Archive for July, 2013

52 pick up: June update!

Posted in Books on July 1, 2013 by thebigsmoke

I’m massively ahead with my reading, but the real winner this month is Hard Case Crime.  I read three of their publications in June, which brings me to a total of eight so far for the year.  Well done, Hard Case Crime, for making me read so many of your books.

26. Lemons Never Lie by Richard Stark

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The last of the Grofield novels and for me this was easily the best of the bunch.  The others are much more experiemental and I think sometimes suffered for that.  Donald Westlake (Richard Stark) is back on familiar ground with this heist story; it’s what he does best.  Lemons Never Lie is good as some of his Parker books, which is high praise indeed.

27. Baby Moll by John Farris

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There was an element of mystery to Baby Moll which I liked, but it was a bit too predictable.  Fairly standard pulp fiction, but entertaining nonetheless.

28. The Castle Of Otranto by Horace Walpole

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Often referred to as the first gothic novel, The Castle Of Otranto was a strange reading experience.  For a start, Walpole’s grammar is worse than Hubert Selby Jr’s.  It’s almost like reading a poorly formatted play at times, although the essential elements of gothic fiction are all pretty much there.  It was interesting, although the Penguin edition I read was bogged down by the appendices.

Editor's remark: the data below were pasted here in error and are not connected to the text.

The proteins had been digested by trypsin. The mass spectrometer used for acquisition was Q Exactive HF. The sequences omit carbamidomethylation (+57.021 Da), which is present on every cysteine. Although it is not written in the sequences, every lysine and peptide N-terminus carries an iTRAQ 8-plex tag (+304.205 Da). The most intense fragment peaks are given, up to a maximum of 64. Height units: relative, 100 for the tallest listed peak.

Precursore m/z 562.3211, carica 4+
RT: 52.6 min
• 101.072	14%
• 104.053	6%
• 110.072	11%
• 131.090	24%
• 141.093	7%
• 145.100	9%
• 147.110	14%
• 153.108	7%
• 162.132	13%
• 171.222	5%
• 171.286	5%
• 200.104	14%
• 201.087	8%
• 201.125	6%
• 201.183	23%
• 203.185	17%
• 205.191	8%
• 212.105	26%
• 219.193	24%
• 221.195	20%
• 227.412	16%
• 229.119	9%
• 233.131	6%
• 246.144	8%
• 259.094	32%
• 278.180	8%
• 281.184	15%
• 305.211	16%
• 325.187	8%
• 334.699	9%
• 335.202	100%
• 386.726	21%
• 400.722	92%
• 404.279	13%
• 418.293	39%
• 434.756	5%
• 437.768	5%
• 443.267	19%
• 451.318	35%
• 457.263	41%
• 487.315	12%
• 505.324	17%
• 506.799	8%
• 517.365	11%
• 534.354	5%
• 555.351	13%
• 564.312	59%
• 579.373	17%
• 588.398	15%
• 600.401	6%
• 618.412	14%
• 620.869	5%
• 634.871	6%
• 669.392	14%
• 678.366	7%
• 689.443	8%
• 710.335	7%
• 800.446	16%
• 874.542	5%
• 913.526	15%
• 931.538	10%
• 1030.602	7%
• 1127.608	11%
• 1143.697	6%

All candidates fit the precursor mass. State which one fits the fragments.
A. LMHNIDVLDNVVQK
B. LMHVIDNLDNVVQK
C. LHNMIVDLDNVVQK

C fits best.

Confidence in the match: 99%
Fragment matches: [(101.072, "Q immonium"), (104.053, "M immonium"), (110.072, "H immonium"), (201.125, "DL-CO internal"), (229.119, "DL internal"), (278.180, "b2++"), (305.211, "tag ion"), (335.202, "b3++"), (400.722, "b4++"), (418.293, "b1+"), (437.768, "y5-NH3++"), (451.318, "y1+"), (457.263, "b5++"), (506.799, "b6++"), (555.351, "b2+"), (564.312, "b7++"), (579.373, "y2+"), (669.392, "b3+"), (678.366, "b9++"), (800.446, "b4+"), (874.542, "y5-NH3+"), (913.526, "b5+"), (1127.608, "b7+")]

29. Joyland by Stephen King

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I was super excited to read this book and it didn’t disappoint. I’ve never been the biggest Stephen King fan, but this was a massive page turner and made me want to read more of his stuff.

Joyland is typical Stephen King.  Although it can be described as crime fiction at a push, it’s at heart a ghost story.  There’s also a hefty dose of extrasensory perception à la The Shining.  I can understand why Hard Case Crime would be keen to add a Stephen King title to their output, though. Especially one as good as this.

30. Elric by Michael Moorcock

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This weighty Fantasy Masterwork is actually a collection of short stories and a novelette.  I haven’t always enjoyed MIchael Moorcock’s work, but this was great.  Pure flights of fantasy that became gradually more insane.  Saturated with wild ideas.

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